• Those who are interested in weight loss, adrenal health and/or increased or stabilized energy levels
  • Diabetics or pre-diabetics, or anyone with blood sugar issues
  • Those who are interested in reducing high blood pressure
  • Those with high cholesterol, heart disease, autoimmune conditions, leaky gut, hormone imbalance, and/or thyroid issues

Pros:

  • Since it is more mainstream, you can find many “paleo friendly” products and recipes
  • It is high in fiber, potassium and antioxidants while being low in simple carbohydrates, sodium and sugar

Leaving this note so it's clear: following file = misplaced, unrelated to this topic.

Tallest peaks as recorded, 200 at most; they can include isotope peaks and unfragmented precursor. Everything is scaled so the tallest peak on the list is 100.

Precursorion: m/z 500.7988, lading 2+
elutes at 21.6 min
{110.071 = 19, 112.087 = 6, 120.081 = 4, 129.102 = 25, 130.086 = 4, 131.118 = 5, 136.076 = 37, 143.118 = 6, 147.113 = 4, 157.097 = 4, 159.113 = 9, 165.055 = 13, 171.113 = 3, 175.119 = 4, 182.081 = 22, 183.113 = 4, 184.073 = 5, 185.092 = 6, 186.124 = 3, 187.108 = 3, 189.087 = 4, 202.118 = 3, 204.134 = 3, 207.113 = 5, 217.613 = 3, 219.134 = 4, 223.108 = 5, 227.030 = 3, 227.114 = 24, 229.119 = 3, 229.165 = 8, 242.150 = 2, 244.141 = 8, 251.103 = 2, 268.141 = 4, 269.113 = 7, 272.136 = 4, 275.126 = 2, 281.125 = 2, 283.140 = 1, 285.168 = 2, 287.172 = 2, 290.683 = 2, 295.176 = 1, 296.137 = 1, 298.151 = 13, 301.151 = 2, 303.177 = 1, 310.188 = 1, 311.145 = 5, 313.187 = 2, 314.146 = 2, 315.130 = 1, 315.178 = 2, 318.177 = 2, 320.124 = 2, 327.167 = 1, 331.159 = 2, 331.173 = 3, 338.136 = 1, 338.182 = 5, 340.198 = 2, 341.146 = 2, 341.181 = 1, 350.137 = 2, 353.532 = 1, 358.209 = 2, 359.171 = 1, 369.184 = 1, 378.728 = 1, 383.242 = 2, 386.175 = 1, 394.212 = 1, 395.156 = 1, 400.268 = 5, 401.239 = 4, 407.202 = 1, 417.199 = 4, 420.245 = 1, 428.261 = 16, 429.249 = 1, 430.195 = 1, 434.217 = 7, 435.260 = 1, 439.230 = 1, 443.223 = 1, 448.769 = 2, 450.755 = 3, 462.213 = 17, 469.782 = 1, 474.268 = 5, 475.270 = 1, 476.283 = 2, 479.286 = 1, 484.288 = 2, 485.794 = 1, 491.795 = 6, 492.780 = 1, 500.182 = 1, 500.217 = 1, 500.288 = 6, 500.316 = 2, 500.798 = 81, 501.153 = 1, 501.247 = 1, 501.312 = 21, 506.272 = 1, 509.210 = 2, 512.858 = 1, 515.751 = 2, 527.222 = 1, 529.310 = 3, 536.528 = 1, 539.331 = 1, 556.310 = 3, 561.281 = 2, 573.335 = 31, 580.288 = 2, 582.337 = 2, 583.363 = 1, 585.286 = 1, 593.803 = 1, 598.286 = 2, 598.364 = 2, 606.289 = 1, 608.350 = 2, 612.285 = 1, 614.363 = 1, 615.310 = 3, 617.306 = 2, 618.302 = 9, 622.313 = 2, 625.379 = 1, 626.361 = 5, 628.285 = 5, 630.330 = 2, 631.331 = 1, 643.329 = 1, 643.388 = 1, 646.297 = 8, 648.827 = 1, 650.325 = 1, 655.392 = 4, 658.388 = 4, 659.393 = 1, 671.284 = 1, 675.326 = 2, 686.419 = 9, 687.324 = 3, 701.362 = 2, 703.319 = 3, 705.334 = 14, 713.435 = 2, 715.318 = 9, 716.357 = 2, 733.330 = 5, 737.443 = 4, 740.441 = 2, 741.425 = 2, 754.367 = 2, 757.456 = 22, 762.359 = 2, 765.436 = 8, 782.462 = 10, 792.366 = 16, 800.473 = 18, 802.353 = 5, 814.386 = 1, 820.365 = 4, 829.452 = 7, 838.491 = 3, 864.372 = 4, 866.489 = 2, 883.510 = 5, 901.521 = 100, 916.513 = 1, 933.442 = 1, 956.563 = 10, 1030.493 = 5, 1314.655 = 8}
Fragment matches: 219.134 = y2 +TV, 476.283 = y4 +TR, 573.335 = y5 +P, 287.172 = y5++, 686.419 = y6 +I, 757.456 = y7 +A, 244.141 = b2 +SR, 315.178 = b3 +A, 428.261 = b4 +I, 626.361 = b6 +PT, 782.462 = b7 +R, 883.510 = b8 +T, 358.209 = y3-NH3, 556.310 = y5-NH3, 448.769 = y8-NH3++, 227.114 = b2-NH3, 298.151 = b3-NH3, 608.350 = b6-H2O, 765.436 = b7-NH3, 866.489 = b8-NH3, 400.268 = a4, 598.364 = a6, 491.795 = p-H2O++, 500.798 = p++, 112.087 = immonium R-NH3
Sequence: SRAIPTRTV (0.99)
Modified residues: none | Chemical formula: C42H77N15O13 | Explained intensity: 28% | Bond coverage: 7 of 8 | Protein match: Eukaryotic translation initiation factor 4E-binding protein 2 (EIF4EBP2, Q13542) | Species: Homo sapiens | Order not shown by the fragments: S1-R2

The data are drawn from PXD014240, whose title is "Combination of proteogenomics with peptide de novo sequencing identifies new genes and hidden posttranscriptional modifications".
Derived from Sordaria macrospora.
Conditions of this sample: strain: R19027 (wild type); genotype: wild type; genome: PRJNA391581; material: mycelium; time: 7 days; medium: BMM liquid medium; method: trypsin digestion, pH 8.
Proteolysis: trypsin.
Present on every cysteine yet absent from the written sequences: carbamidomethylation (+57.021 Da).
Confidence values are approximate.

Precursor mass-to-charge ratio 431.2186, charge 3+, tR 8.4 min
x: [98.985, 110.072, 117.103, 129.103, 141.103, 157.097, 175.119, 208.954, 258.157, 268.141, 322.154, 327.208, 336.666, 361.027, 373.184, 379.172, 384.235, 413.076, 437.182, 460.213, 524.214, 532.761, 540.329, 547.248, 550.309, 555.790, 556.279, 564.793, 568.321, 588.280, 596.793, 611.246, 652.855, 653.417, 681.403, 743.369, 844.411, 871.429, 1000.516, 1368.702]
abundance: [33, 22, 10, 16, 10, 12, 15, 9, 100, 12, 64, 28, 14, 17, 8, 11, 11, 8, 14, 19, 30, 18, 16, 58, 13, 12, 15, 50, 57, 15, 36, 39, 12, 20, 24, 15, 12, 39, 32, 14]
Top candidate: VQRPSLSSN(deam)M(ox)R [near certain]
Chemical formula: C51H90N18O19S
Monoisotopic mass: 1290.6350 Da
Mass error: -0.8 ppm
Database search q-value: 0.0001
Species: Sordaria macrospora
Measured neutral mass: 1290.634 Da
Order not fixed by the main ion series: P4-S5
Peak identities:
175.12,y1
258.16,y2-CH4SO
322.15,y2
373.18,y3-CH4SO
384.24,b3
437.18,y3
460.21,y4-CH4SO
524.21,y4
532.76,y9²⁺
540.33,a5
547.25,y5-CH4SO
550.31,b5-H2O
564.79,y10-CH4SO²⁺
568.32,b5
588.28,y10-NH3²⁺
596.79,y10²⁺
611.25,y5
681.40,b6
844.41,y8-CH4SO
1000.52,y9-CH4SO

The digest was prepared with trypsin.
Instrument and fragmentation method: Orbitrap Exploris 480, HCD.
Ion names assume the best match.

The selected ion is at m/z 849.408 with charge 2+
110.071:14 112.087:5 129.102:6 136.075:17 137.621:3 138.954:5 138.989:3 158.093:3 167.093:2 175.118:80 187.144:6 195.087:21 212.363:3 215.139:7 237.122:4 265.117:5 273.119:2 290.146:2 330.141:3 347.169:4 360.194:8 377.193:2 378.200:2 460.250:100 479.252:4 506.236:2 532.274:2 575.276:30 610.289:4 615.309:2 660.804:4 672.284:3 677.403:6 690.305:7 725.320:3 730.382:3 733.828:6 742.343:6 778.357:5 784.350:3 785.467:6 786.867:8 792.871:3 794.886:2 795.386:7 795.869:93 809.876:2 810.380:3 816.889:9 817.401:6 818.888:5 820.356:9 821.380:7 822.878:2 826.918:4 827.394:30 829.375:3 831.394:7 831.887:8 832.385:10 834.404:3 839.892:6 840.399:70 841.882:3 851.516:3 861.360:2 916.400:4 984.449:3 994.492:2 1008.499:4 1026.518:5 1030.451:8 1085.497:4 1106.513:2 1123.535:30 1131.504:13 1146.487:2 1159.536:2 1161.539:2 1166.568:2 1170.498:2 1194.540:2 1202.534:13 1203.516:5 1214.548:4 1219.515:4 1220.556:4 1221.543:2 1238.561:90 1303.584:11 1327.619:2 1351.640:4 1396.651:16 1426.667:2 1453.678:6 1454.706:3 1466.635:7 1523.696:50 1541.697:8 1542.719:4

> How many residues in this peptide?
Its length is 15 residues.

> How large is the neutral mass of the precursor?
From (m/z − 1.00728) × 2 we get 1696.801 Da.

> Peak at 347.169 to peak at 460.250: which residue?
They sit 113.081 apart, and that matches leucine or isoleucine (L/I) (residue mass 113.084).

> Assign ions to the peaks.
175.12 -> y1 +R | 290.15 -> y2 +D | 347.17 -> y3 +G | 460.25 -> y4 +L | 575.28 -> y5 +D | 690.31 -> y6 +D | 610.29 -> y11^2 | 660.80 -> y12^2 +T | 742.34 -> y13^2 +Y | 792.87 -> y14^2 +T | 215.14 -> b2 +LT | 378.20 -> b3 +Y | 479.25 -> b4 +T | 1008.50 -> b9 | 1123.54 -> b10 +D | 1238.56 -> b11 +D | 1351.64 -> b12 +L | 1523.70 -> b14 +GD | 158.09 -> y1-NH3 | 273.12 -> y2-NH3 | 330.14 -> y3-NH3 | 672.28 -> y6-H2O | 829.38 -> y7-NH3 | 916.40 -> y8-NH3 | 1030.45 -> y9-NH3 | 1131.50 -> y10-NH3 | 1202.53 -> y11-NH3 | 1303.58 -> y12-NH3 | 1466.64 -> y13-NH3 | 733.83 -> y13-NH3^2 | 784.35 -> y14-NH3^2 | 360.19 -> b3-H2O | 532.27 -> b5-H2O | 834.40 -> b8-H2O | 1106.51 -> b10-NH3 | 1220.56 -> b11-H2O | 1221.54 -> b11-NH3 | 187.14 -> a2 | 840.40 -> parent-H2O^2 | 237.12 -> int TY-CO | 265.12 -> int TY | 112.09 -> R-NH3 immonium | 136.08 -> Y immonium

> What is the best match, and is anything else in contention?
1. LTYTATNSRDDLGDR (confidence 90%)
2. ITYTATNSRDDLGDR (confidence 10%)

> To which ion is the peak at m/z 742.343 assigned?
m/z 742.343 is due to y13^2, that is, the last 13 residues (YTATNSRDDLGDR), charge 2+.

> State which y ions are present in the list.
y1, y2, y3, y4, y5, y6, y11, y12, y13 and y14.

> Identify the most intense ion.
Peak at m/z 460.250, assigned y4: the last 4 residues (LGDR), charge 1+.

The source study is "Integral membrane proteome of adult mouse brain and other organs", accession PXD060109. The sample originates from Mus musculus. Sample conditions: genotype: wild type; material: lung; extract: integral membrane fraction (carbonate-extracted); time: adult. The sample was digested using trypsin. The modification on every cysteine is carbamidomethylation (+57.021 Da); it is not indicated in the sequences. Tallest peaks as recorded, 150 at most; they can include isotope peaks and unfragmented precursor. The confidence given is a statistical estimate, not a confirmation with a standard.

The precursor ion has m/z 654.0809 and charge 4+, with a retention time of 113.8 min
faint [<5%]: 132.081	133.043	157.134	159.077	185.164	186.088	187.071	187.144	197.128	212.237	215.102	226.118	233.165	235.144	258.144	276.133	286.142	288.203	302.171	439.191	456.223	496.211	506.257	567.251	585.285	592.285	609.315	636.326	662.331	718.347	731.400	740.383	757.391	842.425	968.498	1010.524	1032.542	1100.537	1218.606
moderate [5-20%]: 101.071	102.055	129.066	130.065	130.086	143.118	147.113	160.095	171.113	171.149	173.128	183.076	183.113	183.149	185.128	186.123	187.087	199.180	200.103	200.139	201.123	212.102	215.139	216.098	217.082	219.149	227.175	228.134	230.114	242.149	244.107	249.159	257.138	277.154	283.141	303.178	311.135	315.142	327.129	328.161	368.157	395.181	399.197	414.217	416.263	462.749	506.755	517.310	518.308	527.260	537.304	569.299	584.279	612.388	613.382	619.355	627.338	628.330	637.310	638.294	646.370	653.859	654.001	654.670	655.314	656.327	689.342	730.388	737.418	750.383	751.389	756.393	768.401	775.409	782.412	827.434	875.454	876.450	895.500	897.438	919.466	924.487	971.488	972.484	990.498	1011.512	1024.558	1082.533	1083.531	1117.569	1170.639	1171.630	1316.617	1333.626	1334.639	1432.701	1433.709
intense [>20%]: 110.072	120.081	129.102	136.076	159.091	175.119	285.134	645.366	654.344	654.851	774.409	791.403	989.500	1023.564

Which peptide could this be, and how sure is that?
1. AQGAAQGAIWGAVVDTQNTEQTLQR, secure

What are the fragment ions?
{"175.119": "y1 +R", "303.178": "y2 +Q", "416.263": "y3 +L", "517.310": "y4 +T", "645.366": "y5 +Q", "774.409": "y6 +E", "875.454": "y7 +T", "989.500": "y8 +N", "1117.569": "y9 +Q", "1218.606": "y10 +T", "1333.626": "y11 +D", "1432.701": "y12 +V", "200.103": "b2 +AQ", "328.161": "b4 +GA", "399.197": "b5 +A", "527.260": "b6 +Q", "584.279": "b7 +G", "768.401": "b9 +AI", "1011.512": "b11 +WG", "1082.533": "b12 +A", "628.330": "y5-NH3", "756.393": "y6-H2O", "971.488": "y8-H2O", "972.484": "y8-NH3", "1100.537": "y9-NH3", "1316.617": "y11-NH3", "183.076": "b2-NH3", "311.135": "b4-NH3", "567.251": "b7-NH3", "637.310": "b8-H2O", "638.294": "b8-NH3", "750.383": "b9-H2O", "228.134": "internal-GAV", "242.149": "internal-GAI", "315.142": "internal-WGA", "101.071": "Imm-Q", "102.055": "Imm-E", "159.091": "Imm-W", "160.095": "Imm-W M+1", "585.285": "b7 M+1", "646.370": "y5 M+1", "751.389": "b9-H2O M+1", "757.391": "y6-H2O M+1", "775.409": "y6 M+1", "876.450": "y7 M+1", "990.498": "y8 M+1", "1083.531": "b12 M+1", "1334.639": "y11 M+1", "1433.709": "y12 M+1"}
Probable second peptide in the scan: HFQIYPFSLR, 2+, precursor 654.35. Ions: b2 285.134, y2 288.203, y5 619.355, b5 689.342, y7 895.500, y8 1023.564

• Many people report weight loss while on the diet as well as clearer skin and healthier hair

Cons:

  • It is restrictive
  • You must read ingredient lists, even on foods labeled as “healthy foods”
  • Not necessarily created to combat digestive issues 
  • Not personalized, assumes that the “allowed” foods are good for everyone across the board
  • People with kidney issues or digestion problems should be careful with this diet, as it includes high amounts of potassium, which can be a concern for someone with kidney problems  
  • High amounts of fiber in the diet may cause trouble for those with intestinal, digestive issues
  • When you eliminate grains, you miss out on B vitamins and iron

 

 

Ketogenic Diet (KETO Diet)

 

What it is: